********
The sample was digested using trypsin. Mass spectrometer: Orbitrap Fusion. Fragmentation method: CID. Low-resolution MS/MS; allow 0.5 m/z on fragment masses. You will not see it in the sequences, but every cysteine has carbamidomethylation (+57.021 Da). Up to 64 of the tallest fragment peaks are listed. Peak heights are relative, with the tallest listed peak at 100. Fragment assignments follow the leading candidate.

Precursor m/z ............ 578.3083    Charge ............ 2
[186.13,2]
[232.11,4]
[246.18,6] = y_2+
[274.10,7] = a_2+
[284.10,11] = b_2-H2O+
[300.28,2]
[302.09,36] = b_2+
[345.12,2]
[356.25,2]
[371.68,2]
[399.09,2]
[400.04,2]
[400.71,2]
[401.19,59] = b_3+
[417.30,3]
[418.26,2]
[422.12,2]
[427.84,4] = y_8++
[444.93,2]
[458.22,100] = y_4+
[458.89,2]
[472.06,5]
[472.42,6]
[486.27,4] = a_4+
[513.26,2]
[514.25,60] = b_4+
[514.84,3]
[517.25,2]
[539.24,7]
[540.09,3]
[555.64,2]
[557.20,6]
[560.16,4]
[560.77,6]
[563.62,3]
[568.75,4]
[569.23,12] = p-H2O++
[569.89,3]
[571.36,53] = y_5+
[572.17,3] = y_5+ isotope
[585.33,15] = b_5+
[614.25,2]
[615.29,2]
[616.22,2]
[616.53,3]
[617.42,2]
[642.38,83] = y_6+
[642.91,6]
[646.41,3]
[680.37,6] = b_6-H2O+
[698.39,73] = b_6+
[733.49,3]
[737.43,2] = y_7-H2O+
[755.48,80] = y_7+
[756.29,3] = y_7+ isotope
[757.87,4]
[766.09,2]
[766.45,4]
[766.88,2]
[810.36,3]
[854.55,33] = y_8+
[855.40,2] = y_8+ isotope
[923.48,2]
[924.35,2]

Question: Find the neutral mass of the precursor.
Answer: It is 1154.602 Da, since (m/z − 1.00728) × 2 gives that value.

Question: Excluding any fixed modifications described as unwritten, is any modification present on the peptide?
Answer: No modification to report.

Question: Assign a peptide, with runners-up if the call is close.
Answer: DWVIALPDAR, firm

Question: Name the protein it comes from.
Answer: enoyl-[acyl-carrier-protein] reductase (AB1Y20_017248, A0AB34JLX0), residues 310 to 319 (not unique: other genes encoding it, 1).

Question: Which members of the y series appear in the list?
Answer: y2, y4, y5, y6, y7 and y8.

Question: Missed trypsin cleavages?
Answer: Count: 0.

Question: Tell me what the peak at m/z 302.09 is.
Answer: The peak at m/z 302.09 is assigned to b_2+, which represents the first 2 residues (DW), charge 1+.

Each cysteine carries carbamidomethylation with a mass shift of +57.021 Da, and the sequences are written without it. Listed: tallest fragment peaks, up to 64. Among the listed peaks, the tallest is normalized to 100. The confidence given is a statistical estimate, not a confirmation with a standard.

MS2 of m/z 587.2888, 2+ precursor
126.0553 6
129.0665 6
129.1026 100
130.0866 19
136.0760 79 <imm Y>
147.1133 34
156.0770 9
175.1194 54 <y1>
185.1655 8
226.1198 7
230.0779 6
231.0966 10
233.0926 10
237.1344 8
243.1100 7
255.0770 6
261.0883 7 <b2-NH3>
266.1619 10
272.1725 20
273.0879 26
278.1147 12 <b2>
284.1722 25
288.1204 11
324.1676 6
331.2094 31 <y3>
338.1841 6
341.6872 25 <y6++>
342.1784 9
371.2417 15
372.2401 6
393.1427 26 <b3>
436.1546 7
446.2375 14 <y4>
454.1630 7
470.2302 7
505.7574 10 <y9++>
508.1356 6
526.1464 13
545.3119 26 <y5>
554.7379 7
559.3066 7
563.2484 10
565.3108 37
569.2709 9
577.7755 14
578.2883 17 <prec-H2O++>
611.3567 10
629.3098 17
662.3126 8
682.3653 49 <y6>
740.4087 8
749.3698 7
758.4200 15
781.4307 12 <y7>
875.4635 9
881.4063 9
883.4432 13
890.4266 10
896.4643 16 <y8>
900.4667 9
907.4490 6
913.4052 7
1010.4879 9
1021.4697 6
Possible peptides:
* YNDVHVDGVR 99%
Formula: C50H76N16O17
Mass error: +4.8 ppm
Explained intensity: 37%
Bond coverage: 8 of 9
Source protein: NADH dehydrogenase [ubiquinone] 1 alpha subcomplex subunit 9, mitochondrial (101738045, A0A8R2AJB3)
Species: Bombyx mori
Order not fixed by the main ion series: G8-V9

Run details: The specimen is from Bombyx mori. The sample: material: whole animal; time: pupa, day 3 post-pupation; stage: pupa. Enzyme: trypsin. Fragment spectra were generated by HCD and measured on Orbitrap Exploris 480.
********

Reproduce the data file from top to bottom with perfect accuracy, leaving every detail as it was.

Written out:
The sample was digested using trypsin. Mass spectrometer: Orbitrap Fusion. Fragmentation method: CID. Low-resolution MS/MS; allow 0.5 m/z on fragment masses. You will not see it in the sequences, but every cysteine has carbamidomethylation (+57.021 Da). Up to 64 of the tallest fragment peaks are listed. Peak heights are relative, with the tallest listed peak at 100. Fragment assignments follow the leading candidate.

Precursor m/z ............ 578.3083    Charge ............ 2
[186.13,2]
[232.11,4]
[246.18,6] = y_2+
[274.10,7] = a_2+
[284.10,11] = b_2-H2O+
[300.28,2]
[302.09,36] = b_2+
[345.12,2]
[356.25,2]
[371.68,2]
[399.09,2]
[400.04,2]
[400.71,2]
[401.19,59] = b_3+
[417.30,3]
[418.26,2]
[422.12,2]
[427.84,4] = y_8++
[444.93,2]
[458.22,100] = y_4+
[458.89,2]
[472.06,5]
[472.42,6]
[486.27,4] = a_4+
[513.26,2]
[514.25,60] = b_4+
[514.84,3]
[517.25,2]
[539.24,7]
[540.09,3]
[555.64,2]
[557.20,6]
[560.16,4]
[560.77,6]
[563.62,3]
[568.75,4]
[569.23,12] = p-H2O++
[569.89,3]
[571.36,53] = y_5+
[572.17,3] = y_5+ isotope
[585.33,15] = b_5+
[614.25,2]
[615.29,2]
[616.22,2]
[616.53,3]
[617.42,2]
[642.38,83] = y_6+
[642.91,6]
[646.41,3]
[680.37,6] = b_6-H2O+
[698.39,73] = b_6+
[733.49,3]
[737.43,2] = y_7-H2O+
[755.48,80] = y_7+
[756.29,3] = y_7+ isotope
[757.87,4]
[766.09,2]
[766.45,4]
[766.88,2]
[810.36,3]
[854.55,33] = y_8+
[855.40,2] = y_8+ isotope
[923.48,2]
[924.35,2]

Question: Find the neutral mass of the precursor.
Answer: It is 1154.602 Da, since (m/z − 1.00728) × 2 gives that value.

Question: Excluding any fixed modifications described as unwritten, is any modification present on the peptide?
Answer: No modification to report.

Question: Assign a peptide, with runners-up if the call is close.
Answer: DWVIALPDAR, firm

Question: Name the protein it comes from.
Answer: enoyl-[acyl-carrier-protein] reductase (AB1Y20_017248, A0AB34JLX0), residues 310 to 319 (not unique: other genes encoding it, 1).

Question: Which members of the y series appear in the list?
Answer: y2, y4, y5, y6, y7 and y8.

Question: Missed trypsin cleavages?
Answer: Count: 0.

Question: Tell me what the peak at m/z 302.09 is.
Answer: The peak at m/z 302.09 is assigned to b_2+, which represents the first 2 residues (DW), charge 1+.

Each cysteine carries carbamidomethylation with a mass shift of +57.021 Da, and the sequences are written without it. Listed: tallest fragment peaks, up to 64. Among the listed peaks, the tallest is normalized to 100. The confidence given is a statistical estimate, not a confirmation with a standard.

MS2 of m/z 587.2888, 2+ precursor
126.0553 6
129.0665 6
129.1026 100
130.0866 19
136.0760 79 <imm Y>
147.1133 34
156.0770 9
175.1194 54 <y1>
185.1655 8
226.1198 7
230.0779 6
231.0966 10
233.0926 10
237.1344 8
243.1100 7
255.0770 6
261.0883 7 <b2-NH3>
266.1619 10
272.1725 20
273.0879 26
278.1147 12 <b2>
284.1722 25
288.1204 11
324.1676 6
331.2094 31 <y3>
338.1841 6
341.6872 25 <y6++>
342.1784 9
371.2417 15
372.2401 6
393.1427 26 <b3>
436.1546 7
446.2375 14 <y4>
454.1630 7
470.2302 7
505.7574 10 <y9++>
508.1356 6
526.1464 13
545.3119 26 <y5>
554.7379 7
559.3066 7
563.2484 10
565.3108 37
569.2709 9
577.7755 14
578.2883 17 <prec-H2O++>
611.3567 10
629.3098 17
662.3126 8
682.3653 49 <y6>
740.4087 8
749.3698 7
758.4200 15
781.4307 12 <y7>
875.4635 9
881.4063 9
883.4432 13
890.4266 10
896.4643 16 <y8>
900.4667 9
907.4490 6
913.4052 7
1010.4879 9
1021.4697 6
Possible peptides:
* YNDVHVDGVR 99%
Formula: C50H76N16O17
Mass error: +4.8 ppm
Explained intensity: 37%
Bond coverage: 8 of 9
Source protein: NADH dehydrogenase [ubiquinone] 1 alpha subcomplex subunit 9, mitochondrial (101738045, A0A8R2AJB3)
Species: Bombyx mori
Order not fixed by the main ion series: G8-V9

Run details: The specimen is from Bombyx mori. The sample: material: whole animal; time: pupa, day 3 post-pupation; stage: pupa. Enzyme: trypsin. Fragment spectra were generated by HCD and measured on Orbitrap Exploris 480.